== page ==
The iPhone X is now real, after months of rumors, and people are bracing to preorder the $1000 phone. But, as always, what Apple reveals tells us about the state of Apple itself. What can we take away from the iPhone X?
Apple’s Not Really Sure Where To Go Next
Apple has seemed adrift before, but the iPhone X underscores this. While the facial recognition technology is undeniably impressive, and likely to kick off the next smartphone arms race, its actual utility is… what, again? The technology is impressive, and we shouldn’t disregard that for some communities, Face ID will make the difference between using a phone and not using one. But for most of us, there really isn’t a lot to the iPhone X beyond animated emoji and better Snapchat. Apple tellingly discussed the cheaper iPhone 8 first, and put all the upgrade talk there.
Is it unfair to expect earth-shaking revelations every year? It is. But the iPhone is blending into the pack with smartphones, and Apple needs something more. And it likely won’t have anything to do with making Black Mirror a reality.
Augmented Reality Is Apple’s Next Big Thing, If They Can Find A Killer App
Apple has been talking about augmented reality for a while, and frankly what it presented was underwhelming, in the context of the man on the street. Sure, an app to spot constellations or track baseball players at a live game is cool, but it’s not absolutely necessary. That said, a smartphone is a lot easier to use, and less awkward and expensive, than the AR solutions we’ve already seen, like Microsoft’s HoloLens or Google Glass. If Apple can find useful, practical apps that use AR to make our lives easier, that’ll put the brand far ahead.
Apple’s Future Might Not Be The iPhone
The most impressive leap forward frankly had nothing to do with the iPhone, and in fact was all about cutting out the iPhone altogether. Apple Watch is the king of a small hill, right now, but that’s thanks in part to it being an accessory to the iPhone, instead of an independent device. But Apple, with surprisingly little fanfare, officially made the Apple Watch its own thing with Series 3.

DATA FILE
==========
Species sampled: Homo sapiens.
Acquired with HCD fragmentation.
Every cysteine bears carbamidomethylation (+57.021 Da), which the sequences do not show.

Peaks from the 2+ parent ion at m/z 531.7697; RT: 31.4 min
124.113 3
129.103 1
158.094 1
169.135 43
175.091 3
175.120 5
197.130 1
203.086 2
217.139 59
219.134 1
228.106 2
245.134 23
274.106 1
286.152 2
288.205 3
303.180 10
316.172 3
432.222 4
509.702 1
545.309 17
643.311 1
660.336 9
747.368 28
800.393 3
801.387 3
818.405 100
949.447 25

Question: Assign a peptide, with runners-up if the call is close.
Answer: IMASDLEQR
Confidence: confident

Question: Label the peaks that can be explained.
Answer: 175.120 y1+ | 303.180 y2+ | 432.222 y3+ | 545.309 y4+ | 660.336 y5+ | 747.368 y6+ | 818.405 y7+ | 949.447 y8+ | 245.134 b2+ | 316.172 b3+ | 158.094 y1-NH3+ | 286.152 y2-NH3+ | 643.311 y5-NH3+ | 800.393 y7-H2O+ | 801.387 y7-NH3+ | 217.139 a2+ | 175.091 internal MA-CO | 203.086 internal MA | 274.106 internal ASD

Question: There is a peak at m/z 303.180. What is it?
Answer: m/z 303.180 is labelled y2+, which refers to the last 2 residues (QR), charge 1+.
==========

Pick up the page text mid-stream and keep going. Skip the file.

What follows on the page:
While the Apple Watch Series 3 doesn’t completely cut the cord, as you need to share a number with it in order to use cellular data, Apple has managed, finally, to cram all the essential features somebody needs from a phone onto a watch. In a culture with a growing need to stay connected, but not too connected, there’s appeal in a device that can take calls but won’t let you fall into a Twitter hole. We’ve expressed skepticism of smartwatches in the past, because nobody could answer an important question: What problem does a smart watch solve? Apple may have finally found the answer.
The Rumor Mill Is Getting Better
While the rumor mill didn’t bat 100% this year, with the iPhone X and the iPhone 8, it got pretty close. Tech journalists and rumormongers nailed everything from Face ID to the edge-to-edge screen to the multiple iPhones that debuted. Considering the extreme lengths Apple goes to in order to protect the iPhone, that’s impressive.
Apple’s Stores Are Getting Useful, If Weird
Apple’s presentation opened with a discussion of their retail operations, which was, frankly, a bit weird. Apple, a tech company, is spending millions to turn its stores, at least in major cities, into a mix of theme park and public space. It’s restoring buildings, adding public plazas, hiring live musicians, training teachers, and is very insistent that you call these spaces “town squares,” not stores.
It’s nice Apple is spending some of its giant war chest on things that will benefit the wider community. And it’s not like they’re going to gentrify anything; it discussed its Milan, Paris, and New York stores, which are already at tony, expensive addresses. But, well, why do this? Nobody is fooled that Apple is anything but a giant corporation. This PR push opened a marketing presentation that ended with the company showing off a phone that literally costs a month’s rent for the average American. So where’s this going, exactly? Is the future Apple Condos? We hope not. Siri knows enough about us already.